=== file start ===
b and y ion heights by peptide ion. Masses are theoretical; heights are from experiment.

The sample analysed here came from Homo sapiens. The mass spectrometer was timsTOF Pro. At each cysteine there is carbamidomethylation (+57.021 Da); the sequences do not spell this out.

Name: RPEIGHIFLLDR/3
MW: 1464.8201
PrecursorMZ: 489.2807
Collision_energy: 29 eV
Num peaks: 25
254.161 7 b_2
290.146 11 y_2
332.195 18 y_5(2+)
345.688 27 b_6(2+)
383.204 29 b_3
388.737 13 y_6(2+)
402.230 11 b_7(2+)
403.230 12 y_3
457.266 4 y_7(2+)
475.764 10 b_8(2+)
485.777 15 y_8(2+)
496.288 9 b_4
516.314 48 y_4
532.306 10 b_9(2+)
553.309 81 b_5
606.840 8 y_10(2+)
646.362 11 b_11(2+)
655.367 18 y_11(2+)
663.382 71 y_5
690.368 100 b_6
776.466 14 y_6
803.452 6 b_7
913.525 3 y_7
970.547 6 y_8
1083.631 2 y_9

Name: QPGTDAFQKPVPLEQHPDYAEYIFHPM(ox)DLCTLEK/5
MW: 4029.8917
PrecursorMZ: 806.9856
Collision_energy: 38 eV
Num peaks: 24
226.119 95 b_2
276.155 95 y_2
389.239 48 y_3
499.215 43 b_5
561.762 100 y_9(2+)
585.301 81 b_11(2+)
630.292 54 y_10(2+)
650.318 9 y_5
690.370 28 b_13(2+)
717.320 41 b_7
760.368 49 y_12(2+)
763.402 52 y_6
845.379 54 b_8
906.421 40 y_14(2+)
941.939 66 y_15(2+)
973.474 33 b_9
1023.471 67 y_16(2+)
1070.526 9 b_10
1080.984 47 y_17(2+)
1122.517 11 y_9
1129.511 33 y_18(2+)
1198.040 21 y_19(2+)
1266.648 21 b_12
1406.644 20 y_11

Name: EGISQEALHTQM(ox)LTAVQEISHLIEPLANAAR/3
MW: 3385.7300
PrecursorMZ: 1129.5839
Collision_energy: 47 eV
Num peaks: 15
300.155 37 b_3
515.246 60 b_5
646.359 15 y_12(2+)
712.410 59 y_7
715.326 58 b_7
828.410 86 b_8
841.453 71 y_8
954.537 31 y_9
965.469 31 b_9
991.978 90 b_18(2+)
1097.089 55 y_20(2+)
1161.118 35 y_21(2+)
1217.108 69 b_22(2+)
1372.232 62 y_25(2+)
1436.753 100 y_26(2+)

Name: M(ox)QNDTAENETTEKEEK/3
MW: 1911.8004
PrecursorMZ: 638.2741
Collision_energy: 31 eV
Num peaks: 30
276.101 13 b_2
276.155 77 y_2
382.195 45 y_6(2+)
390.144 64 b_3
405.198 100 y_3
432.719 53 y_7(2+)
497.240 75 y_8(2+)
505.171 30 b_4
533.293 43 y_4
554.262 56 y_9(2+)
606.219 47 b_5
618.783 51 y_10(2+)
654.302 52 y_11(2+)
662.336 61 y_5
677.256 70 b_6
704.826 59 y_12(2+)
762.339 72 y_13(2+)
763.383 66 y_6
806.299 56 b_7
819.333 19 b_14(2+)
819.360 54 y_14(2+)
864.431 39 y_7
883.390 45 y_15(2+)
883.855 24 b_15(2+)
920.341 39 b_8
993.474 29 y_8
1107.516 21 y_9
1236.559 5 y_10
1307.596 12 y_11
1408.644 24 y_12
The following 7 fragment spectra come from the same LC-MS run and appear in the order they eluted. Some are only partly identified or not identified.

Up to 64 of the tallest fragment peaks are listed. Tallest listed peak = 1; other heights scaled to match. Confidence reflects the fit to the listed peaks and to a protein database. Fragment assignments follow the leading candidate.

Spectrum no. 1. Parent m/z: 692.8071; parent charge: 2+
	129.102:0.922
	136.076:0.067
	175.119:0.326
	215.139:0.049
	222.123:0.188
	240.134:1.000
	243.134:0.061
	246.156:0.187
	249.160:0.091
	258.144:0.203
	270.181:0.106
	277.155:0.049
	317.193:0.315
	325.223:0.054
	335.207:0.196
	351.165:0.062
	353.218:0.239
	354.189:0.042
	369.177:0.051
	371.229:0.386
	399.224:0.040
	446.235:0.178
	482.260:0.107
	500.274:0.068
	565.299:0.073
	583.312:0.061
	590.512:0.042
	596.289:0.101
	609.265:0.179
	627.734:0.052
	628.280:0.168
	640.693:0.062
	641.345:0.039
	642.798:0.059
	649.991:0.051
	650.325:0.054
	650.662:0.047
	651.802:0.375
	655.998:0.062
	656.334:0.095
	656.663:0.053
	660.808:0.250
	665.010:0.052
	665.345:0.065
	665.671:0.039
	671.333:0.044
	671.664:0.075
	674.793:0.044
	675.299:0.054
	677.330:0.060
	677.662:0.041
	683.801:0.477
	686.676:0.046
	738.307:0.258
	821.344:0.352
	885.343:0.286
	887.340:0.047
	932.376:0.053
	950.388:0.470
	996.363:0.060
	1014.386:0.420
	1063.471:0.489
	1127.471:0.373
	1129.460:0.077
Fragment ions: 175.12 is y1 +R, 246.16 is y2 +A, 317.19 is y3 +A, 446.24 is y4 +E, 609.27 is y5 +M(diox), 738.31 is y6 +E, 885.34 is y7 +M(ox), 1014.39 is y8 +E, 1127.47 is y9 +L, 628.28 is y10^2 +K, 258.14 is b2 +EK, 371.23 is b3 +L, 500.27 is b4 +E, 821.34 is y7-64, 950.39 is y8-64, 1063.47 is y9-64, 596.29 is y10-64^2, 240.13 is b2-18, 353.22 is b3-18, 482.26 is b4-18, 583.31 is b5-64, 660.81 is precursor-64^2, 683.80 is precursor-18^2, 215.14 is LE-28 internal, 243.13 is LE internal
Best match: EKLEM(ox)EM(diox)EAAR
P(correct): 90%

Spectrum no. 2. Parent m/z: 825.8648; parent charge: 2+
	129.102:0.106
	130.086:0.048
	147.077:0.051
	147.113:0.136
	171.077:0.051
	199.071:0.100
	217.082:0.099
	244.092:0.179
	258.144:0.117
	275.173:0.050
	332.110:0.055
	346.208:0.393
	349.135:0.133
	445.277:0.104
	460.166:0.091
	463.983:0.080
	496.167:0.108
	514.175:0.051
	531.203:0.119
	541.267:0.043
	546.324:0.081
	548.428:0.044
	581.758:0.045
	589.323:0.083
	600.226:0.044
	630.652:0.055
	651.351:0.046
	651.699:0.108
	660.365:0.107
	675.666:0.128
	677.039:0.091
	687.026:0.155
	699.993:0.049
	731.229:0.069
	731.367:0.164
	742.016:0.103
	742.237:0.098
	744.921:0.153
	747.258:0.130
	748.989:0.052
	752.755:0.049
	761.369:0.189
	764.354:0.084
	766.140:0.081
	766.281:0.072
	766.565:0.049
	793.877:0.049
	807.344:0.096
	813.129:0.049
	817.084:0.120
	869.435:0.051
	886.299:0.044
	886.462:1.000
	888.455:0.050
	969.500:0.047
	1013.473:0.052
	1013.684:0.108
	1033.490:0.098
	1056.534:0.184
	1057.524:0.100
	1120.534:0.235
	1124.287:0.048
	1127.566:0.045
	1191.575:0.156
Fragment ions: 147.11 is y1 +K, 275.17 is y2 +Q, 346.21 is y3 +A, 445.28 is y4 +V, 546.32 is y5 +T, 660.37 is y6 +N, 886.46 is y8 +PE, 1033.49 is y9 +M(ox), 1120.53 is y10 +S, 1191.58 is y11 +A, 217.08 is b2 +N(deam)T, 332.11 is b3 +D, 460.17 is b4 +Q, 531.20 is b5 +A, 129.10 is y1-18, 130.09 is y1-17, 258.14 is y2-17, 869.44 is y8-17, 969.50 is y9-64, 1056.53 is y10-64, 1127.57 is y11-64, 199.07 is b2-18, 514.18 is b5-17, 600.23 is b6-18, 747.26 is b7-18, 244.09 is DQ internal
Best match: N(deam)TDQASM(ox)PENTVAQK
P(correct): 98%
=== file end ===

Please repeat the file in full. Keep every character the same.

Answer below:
b and y ion heights by peptide ion. Masses are theoretical; heights are from experiment.

The sample analysed here came from Homo sapiens. The mass spectrometer was timsTOF Pro. At each cysteine there is carbamidomethylation (+57.021 Da); the sequences do not spell this out.

Name: RPEIGHIFLLDR/3
MW: 1464.8201
PrecursorMZ: 489.2807
Collision_energy: 29 eV
Num peaks: 25
254.161 7 b_2
290.146 11 y_2
332.195 18 y_5(2+)
345.688 27 b_6(2+)
383.204 29 b_3
388.737 13 y_6(2+)
402.230 11 b_7(2+)
403.230 12 y_3
457.266 4 y_7(2+)
475.764 10 b_8(2+)
485.777 15 y_8(2+)
496.288 9 b_4
516.314 48 y_4
532.306 10 b_9(2+)
553.309 81 b_5
606.840 8 y_10(2+)
646.362 11 b_11(2+)
655.367 18 y_11(2+)
663.382 71 y_5
690.368 100 b_6
776.466 14 y_6
803.452 6 b_7
913.525 3 y_7
970.547 6 y_8
1083.631 2 y_9

Name: QPGTDAFQKPVPLEQHPDYAEYIFHPM(ox)DLCTLEK/5
MW: 4029.8917
PrecursorMZ: 806.9856
Collision_energy: 38 eV
Num peaks: 24
226.119 95 b_2
276.155 95 y_2
389.239 48 y_3
499.215 43 b_5
561.762 100 y_9(2+)
585.301 81 b_11(2+)
630.292 54 y_10(2+)
650.318 9 y_5
690.370 28 b_13(2+)
717.320 41 b_7
760.368 49 y_12(2+)
763.402 52 y_6
845.379 54 b_8
906.421 40 y_14(2+)
941.939 66 y_15(2+)
973.474 33 b_9
1023.471 67 y_16(2+)
1070.526 9 b_10
1080.984 47 y_17(2+)
1122.517 11 y_9
1129.511 33 y_18(2+)
1198.040 21 y_19(2+)
1266.648 21 b_12
1406.644 20 y_11

Name: EGISQEALHTQM(ox)LTAVQEISHLIEPLANAAR/3
MW: 3385.7300
PrecursorMZ: 1129.5839
Collision_energy: 47 eV
Num peaks: 15
300.155 37 b_3
515.246 60 b_5
646.359 15 y_12(2+)
712.410 59 y_7
715.326 58 b_7
828.410 86 b_8
841.453 71 y_8
954.537 31 y_9
965.469 31 b_9
991.978 90 b_18(2+)
1097.089 55 y_20(2+)
1161.118 35 y_21(2+)
1217.108 69 b_22(2+)
1372.232 62 y_25(2+)
1436.753 100 y_26(2+)

Name: M(ox)QNDTAENETTEKEEK/3
MW: 1911.8004
PrecursorMZ: 638.2741
Collision_energy: 31 eV
Num peaks: 30
276.101 13 b_2
276.155 77 y_2
382.195 45 y_6(2+)
390.144 64 b_3
405.198 100 y_3
432.719 53 y_7(2+)
497.240 75 y_8(2+)
505.171 30 b_4
533.293 43 y_4
554.262 56 y_9(2+)
606.219 47 b_5
618.783 51 y_10(2+)
654.302 52 y_11(2+)
662.336 61 y_5
677.256 70 b_6
704.826 59 y_12(2+)
762.339 72 y_13(2+)
763.383 66 y_6
806.299 56 b_7
819.333 19 b_14(2+)
819.360 54 y_14(2+)
864.431 39 y_7
883.390 45 y_15(2+)
883.855 24 b_15(2+)
920.341 39 b_8
993.474 29 y_8
1107.516 21 y_9
1236.559 5 y_10
1307.596 12 y_11
1408.644 24 y_12
The following 7 fragment spectra come from the same LC-MS run and appear in the order they eluted. Some are only partly identified or not identified.

Up to 64 of the tallest fragment peaks are listed. Tallest listed peak = 1; other heights scaled to match. Confidence reflects the fit to the listed peaks and to a protein database. Fragment assignments follow the leading candidate.

Spectrum no. 1. Parent m/z: 692.8071; parent charge: 2+
	129.102:0.922
	136.076:0.067
	175.119:0.326
	215.139:0.049
	222.123:0.188
	240.134:1.000
	243.134:0.061
	246.156:0.187
	249.160:0.091
	258.144:0.203
	270.181:0.106
	277.155:0.049
	317.193:0.315
	325.223:0.054
	335.207:0.196
	351.165:0.062
	353.218:0.239
	354.189:0.042
	369.177:0.051
	371.229:0.386
	399.224:0.040
	446.235:0.178
	482.260:0.107
	500.274:0.068
	565.299:0.073
	583.312:0.061
	590.512:0.042
	596.289:0.101
	609.265:0.179
	627.734:0.052
	628.280:0.168
	640.693:0.062
	641.345:0.039
	642.798:0.059
	649.991:0.051
	650.325:0.054
	650.662:0.047
	651.802:0.375
	655.998:0.062
	656.334:0.095
	656.663:0.053
	660.808:0.250
	665.010:0.052
	665.345:0.065
	665.671:0.039
	671.333:0.044
	671.664:0.075
	674.793:0.044
	675.299:0.054
	677.330:0.060
	677.662:0.041
	683.801:0.477
	686.676:0.046
	738.307:0.258
	821.344:0.352
	885.343:0.286
	887.340:0.047
	932.376:0.053
	950.388:0.470
	996.363:0.060
	1014.386:0.420
	1063.471:0.489
	1127.471:0.373
	1129.460:0.077
Fragment ions: 175.12 is y1 +R, 246.16 is y2 +A, 317.19 is y3 +A, 446.24 is y4 +E, 609.27 is y5 +M(diox), 738.31 is y6 +E, 885.34 is y7 +M(ox), 1014.39 is y8 +E, 1127.47 is y9 +L, 628.28 is y10^2 +K, 258.14 is b2 +EK, 371.23 is b3 +L, 500.27 is b4 +E, 821.34 is y7-64, 950.39 is y8-64, 1063.47 is y9-64, 596.29 is y10-64^2, 240.13 is b2-18, 353.22 is b3-18, 482.26 is b4-18, 583.31 is b5-64, 660.81 is precursor-64^2, 683.80 is precursor-18^2, 215.14 is LE-28 internal, 243.13 is LE internal
Best match: EKLEM(ox)EM(diox)EAAR
P(correct): 90%

Spectrum no. 2. Parent m/z: 825.8648; parent charge: 2+
	129.102:0.106
	130.086:0.048
	147.077:0.051
	147.113:0.136
	171.077:0.051
	199.071:0.100
	217.082:0.099
	244.092:0.179
	258.144:0.117
	275.173:0.050
	332.110:0.055
	346.208:0.393
	349.135:0.133
	445.277:0.104
	460.166:0.091
	463.983:0.080
	496.167:0.108
	514.175:0.051
	531.203:0.119
	541.267:0.043
	546.324:0.081
	548.428:0.044
	581.758:0.045
	589.323:0.083
	600.226:0.044
	630.652:0.055
	651.351:0.046
	651.699:0.108
	660.365:0.107
	675.666:0.128
	677.039:0.091
	687.026:0.155
	699.993:0.049
	731.229:0.069
	731.367:0.164
	742.016:0.103
	742.237:0.098
	744.921:0.153
	747.258:0.130
	748.989:0.052
	752.755:0.049
	761.369:0.189
	764.354:0.084
	766.140:0.081
	766.281:0.072
	766.565:0.049
	793.877:0.049
	807.344:0.096
	813.129:0.049
	817.084:0.120
	869.435:0.051
	886.299:0.044
	886.462:1.000
	888.455:0.050
	969.500:0.047
	1013.473:0.052
	1013.684:0.108
	1033.490:0.098
	1056.534:0.184
	1057.524:0.100
	1120.534:0.235
	1124.287:0.048
	1127.566:0.045
	1191.575:0.156
Fragment ions: 147.11 is y1 +K, 275.17 is y2 +Q, 346.21 is y3 +A, 445.28 is y4 +V, 546.32 is y5 +T, 660.37 is y6 +N, 886.46 is y8 +PE, 1033.49 is y9 +M(ox), 1120.53 is y10 +S, 1191.58 is y11 +A, 217.08 is b2 +N(deam)T, 332.11 is b3 +D, 460.17 is b4 +Q, 531.20 is b5 +A, 129.10 is y1-18, 130.09 is y1-17, 258.14 is y2-17, 869.44 is y8-17, 969.50 is y9-64, 1056.53 is y10-64, 1127.57 is y11-64, 199.07 is b2-18, 514.18 is b5-17, 600.23 is b6-18, 747.26 is b7-18, 244.09 is DQ internal
Best match: N(deam)TDQASM(ox)PENTVAQK
P(correct): 98%